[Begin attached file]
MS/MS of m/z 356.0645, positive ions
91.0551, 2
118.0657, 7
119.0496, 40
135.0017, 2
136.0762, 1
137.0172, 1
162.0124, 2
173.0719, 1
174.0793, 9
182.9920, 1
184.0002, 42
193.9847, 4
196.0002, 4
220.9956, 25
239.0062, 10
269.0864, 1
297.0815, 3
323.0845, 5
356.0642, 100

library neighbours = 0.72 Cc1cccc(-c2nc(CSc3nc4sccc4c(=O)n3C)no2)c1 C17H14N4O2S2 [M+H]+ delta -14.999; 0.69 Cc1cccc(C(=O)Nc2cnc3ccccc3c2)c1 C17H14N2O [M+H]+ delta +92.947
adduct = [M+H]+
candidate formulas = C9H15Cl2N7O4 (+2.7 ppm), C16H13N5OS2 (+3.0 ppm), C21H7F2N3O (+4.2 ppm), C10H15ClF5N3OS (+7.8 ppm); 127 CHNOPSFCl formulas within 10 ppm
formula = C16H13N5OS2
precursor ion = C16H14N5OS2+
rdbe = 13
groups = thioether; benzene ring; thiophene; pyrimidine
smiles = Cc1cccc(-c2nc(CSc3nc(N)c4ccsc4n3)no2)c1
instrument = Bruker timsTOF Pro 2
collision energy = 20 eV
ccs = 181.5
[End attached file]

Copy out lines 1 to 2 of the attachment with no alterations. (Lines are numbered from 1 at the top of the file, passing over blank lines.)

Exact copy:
MS/MS of m/z 356.0645, positive ions
91.0551, 2